Monday, May 02, 2005

Media Center 2005 Part One: Know Thyself (and Thy Home Theater PC)

It's been some time since my last real tech-related post, but that's because I've been giving some love to what's morphed into my Media Center PC. To refresh your memory, it still looks like this:

This thing has been taking up a fair bit of my time lately, which is both good and bad. Home Theater PC's are hot these days and since Microsoft released Windows Media Center 2005 as a standalone OEM product, I know a lot of you out there are doing what I'm doing and rolling your own. So I thought I'd rock your world a little bit and share some of the insights and some of the pitfalls I've experienced in building a (mostly) functional MCE-based PC. Originally intended as one single post, I've apparently just gleaned so much knowledge over the past few months that it now requires a multi-parter. Welcome to Part One: Know Thyself (and Thy Home Theater PC). Consider this a basic introduction to the concept of a home theater PC - in subsequent posts, I'll be doling out specific recommendations and other useful info for you to jot down on post-it notes suitable for sticking on various objects around your home.

What is a "Home Theater PC"? It can be different things to different people - hence this here post. Generally speaking, a Home Theater PC, or HTPC for short, is used to deliver some form of visual media content to a display device in a living room setting. Many people have HTPC's dedicated to progressive-scan DVD playback. Others use theirs to watch HDTV or SDTV, or both. Some use theirs to also play music and games.

The first question you'd probably ask is "why?" (I know that because it's the first question I asked.) Why not just use a standalone DVD player, why not just use a cable company-provided DVR? Why not just play games on your PS2 or Xbox? These are all questions with different answers for most people, but I think what it usually boils down to is a combination of quality and convenience. With an HTPC, you combine many components into one - you clear away a mess of wires, cut your electricity bill and reduce that jumble of remote controls. You also gain more control over the process of watching content, and can upgrade your system's capabilities over time (unlike a DVD player, which must simply be replaced when new technology supercedes it). And don't even get me started on cable company-provided DVR's - the only reasonable alternative to an HTPC for DVR functionality is TiVo or ReplayTV, but these are feature-limited and will reduce your picture quality. At any given point in time, you will likely get better quality picture and sound at greater convenience with an HTPC than with mid-priced separate A/V components. The only thing you need in your home theater system (other than the PC) is some sort of amplifier.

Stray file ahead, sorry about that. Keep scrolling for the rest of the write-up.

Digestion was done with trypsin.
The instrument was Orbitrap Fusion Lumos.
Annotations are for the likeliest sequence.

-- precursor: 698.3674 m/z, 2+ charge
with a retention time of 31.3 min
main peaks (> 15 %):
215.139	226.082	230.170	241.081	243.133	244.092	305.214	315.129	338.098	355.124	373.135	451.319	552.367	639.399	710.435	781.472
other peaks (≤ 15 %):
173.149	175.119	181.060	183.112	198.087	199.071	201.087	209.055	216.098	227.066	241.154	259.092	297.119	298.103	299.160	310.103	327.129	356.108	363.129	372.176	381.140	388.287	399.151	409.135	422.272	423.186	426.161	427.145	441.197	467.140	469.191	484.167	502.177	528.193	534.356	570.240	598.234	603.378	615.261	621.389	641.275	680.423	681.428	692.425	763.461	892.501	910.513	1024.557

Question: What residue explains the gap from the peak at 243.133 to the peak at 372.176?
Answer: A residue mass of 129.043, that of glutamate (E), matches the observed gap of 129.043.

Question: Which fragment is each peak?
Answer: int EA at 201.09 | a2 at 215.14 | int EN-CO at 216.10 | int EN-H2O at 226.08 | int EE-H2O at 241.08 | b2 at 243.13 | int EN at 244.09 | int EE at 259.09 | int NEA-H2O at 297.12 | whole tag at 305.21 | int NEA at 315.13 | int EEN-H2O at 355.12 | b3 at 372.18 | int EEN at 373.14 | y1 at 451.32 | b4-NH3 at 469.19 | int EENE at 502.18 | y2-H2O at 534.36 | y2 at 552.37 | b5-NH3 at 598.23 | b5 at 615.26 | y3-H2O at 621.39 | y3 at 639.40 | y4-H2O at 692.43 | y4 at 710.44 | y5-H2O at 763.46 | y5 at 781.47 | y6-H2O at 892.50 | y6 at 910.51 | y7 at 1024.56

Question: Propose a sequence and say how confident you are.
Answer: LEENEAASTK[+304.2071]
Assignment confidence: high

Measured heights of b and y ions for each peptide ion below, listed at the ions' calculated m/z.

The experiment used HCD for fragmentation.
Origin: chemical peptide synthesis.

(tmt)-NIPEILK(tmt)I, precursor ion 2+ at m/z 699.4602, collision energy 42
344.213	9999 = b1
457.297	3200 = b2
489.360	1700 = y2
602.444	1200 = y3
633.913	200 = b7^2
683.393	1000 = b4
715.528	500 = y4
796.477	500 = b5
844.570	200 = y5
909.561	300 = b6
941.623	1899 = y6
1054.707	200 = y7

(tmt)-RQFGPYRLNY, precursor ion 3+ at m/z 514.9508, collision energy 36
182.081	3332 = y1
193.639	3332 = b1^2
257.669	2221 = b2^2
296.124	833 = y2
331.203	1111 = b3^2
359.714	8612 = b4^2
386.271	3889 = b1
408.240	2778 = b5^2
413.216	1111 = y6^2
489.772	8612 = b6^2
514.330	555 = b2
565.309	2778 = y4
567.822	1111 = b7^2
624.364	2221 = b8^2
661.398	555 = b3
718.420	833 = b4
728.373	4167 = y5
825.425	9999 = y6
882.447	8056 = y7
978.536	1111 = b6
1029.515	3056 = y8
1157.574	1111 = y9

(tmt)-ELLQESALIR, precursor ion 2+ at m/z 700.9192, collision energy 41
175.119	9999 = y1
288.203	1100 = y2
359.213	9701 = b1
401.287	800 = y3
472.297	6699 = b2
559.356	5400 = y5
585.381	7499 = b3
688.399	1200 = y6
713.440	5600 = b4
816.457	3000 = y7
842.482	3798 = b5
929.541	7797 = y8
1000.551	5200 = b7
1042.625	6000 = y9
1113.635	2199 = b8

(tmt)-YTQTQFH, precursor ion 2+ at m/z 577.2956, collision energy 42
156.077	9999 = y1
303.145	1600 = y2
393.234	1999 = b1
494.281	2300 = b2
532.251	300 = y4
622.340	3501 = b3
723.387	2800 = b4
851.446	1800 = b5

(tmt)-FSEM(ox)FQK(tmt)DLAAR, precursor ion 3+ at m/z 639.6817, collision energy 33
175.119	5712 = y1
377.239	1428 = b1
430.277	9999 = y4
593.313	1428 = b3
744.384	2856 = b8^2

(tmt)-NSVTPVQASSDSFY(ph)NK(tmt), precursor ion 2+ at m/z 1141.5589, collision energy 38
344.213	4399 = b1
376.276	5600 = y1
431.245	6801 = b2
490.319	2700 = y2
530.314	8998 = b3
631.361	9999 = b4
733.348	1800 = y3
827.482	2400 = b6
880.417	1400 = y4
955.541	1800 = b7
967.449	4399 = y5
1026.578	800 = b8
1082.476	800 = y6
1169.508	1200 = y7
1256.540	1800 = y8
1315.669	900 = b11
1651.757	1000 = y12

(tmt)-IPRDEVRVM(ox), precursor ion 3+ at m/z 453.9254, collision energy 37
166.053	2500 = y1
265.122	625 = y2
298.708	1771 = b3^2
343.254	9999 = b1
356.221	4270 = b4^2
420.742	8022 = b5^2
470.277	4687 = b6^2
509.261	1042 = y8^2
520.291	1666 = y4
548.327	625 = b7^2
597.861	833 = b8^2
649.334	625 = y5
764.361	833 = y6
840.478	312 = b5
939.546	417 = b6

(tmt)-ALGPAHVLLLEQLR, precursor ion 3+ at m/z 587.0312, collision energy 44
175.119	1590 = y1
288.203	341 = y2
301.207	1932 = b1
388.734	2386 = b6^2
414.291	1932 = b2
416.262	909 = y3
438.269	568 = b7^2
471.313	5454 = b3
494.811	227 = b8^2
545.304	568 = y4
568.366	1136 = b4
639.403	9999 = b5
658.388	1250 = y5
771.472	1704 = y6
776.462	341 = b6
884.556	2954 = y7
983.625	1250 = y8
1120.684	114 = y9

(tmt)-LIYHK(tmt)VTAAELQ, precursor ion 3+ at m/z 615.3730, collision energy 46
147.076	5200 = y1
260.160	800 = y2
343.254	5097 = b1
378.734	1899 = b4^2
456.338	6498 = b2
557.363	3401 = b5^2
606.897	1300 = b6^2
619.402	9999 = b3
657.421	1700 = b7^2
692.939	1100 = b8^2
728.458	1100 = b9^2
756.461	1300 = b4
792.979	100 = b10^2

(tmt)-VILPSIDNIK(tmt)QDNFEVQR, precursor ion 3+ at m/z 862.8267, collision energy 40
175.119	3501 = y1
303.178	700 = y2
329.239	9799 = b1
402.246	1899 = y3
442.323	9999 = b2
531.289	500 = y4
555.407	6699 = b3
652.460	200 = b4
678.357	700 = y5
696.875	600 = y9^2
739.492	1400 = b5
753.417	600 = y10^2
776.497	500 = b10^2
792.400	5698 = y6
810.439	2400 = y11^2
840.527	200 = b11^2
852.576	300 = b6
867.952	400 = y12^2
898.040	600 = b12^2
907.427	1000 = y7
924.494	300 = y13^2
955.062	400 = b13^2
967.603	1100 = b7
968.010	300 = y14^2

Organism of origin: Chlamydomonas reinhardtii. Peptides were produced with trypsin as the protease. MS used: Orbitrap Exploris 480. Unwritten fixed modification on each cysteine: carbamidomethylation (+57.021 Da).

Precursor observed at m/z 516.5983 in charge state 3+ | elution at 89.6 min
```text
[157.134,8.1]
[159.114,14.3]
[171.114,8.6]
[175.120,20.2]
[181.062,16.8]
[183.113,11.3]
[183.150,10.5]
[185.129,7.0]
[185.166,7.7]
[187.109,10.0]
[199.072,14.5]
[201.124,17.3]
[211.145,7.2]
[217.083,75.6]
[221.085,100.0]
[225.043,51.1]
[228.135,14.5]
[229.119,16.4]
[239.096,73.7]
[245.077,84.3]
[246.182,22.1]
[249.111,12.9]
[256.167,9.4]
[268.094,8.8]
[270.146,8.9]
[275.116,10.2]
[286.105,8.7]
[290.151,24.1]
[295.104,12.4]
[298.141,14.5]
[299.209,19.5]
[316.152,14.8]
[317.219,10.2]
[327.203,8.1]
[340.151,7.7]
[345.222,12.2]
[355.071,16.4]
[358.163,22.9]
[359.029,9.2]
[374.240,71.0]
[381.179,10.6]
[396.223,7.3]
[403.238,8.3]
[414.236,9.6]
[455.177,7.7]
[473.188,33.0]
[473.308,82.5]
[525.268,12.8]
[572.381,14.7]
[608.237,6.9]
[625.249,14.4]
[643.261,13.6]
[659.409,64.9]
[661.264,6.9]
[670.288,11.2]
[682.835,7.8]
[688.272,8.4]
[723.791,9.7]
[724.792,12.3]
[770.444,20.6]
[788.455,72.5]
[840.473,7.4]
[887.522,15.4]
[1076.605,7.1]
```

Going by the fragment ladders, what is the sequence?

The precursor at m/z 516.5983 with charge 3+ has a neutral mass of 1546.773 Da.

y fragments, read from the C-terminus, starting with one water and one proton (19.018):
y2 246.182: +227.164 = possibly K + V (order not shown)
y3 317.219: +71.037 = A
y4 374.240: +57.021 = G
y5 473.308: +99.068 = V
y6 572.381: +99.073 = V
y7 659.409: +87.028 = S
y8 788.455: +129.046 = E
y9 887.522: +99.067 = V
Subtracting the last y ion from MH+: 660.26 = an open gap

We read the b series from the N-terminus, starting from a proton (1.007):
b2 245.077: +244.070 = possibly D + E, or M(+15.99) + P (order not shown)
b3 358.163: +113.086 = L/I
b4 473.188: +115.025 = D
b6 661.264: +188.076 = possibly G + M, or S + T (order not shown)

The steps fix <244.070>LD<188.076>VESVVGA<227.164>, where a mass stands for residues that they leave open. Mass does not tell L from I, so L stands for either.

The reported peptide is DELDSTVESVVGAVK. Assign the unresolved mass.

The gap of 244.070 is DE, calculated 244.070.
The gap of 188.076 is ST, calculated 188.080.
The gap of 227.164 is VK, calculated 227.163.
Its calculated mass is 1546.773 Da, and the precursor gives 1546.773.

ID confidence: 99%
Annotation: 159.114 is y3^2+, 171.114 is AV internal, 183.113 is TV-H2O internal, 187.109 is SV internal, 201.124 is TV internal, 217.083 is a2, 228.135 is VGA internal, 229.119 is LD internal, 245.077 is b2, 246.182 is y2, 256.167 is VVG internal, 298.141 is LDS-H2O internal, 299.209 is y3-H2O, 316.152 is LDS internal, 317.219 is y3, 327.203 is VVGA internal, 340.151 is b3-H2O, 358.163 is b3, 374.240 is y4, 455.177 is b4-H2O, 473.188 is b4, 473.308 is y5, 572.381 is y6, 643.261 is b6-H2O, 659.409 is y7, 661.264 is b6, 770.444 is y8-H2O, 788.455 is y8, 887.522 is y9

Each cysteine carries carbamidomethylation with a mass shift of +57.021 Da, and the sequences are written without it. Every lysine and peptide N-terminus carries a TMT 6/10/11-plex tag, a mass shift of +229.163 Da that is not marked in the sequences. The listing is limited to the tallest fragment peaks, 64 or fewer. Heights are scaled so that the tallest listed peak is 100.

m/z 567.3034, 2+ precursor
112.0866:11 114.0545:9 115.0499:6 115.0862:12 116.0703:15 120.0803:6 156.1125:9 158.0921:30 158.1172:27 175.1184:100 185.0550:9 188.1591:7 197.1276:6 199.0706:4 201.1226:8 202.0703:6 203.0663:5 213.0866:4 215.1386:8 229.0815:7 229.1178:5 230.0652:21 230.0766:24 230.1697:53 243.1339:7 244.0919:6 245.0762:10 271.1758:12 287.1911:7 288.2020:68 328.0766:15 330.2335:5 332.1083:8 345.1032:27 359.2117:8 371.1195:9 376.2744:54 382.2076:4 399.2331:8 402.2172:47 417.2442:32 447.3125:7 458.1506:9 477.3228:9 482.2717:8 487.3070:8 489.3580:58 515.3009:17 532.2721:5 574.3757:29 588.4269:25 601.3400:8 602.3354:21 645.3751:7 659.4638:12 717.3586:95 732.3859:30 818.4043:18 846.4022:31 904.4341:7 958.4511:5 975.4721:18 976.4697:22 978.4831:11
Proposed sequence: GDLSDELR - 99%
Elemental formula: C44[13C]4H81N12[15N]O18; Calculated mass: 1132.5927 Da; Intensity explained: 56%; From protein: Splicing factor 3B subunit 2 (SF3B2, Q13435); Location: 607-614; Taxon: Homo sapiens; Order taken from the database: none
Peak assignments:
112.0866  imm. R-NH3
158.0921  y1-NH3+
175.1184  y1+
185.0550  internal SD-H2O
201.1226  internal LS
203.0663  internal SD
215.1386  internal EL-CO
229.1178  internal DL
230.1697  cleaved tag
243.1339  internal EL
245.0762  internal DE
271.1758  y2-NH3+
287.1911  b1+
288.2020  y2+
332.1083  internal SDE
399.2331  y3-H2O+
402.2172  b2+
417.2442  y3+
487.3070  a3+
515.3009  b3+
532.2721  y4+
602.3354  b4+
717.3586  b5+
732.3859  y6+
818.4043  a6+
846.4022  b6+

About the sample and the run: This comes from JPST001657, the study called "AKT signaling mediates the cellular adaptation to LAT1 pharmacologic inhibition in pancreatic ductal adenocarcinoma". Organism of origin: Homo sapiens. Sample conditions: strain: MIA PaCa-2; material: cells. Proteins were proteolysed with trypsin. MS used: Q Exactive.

So you decide an HTPC is for you - how do you approach putting one together? The first thing you need to do is focus, focus, focus. This is true of anything in life, really, but it should be a mantra - print it on a poster, hang it up on your wall. Put it on one of those motivational calendars. FOCUS, FOCUS, FOCUS. What do you want this PC to do? Be specific. Know your needs, and decide whether there's anything you might want to add later. This is extremely important, because an HTPC is not just a desktop PC that also plays DVD's. It can be if that's all you want, but you need to ask yourself some hard questions, because there are always tradeoffs involved, and pros and cons to any decision you make. "What do I want to do?" Watch DVD's, watch TV, record TV? SDTV or HDTV or both? What about music and photos? What about gaming? What sort of display am I going to want to use? Will this PC be on 24/7? Do I want to do additional tasks like video capture and compression and/or video editing? Do I want to do common desktop tasks as well? What home theater software will I be using? And how important is expandability? Or home theater aesthetics?

The answers to these questions will guide what hardware and software you need, and whether or not you even really want Media Center or a competing product that may excel in one particular area where MCE does not.

In my case, functionality and expandability were key, but at the same time, I wanted a PC I could live with. I wanted near-silence, and I wanted to be able to leave the thing on 24/7 without worry. I wanted to watch SDTV with TiVo-like PVR functionality and have HD capability (I don't yet have an HD set, but I can still watch it on my old TV through the PC, and I'll have an HDTV eventually). I wanted to do video capture and editing, though I don't need to use this machine as a desktop. I wanted a music jukebox too. In short, I wanted a multimedia powerhouse, with room to grow, but in a form that's unobtrusive and invisible in daily use, and that would be utterly stable and worry-free.

I'm still not quite there yet, but I'm getting close.

Now, you may recall that I already had an XP Pro-based PC built out of old hand-me-down components (the one pictured above), which I was successfully using as both an iTunes jukebox/server and for dumb video capture and encoding - though it was so slow that encoding needed to be done overnight.

But TiVo pissed me off one too many times with their bugginess, their useless "TiVoToGo" non-feature, their subscription fees and their pop-up ads, and I decided it was time for a change.

About This Blog

This is increasingly not a blog about Alphabet City, New York. I used to live in the East Village and work on Avenue B, but I no longer do. Why don't I change the name if I'm writing about Japan and video games and guitars? Because New Yorkers are well-rounded people with varied interests, and mine have gone increasingly off the rails over the years. And I don't feel like changing the name. I do still write about New York City sometimes.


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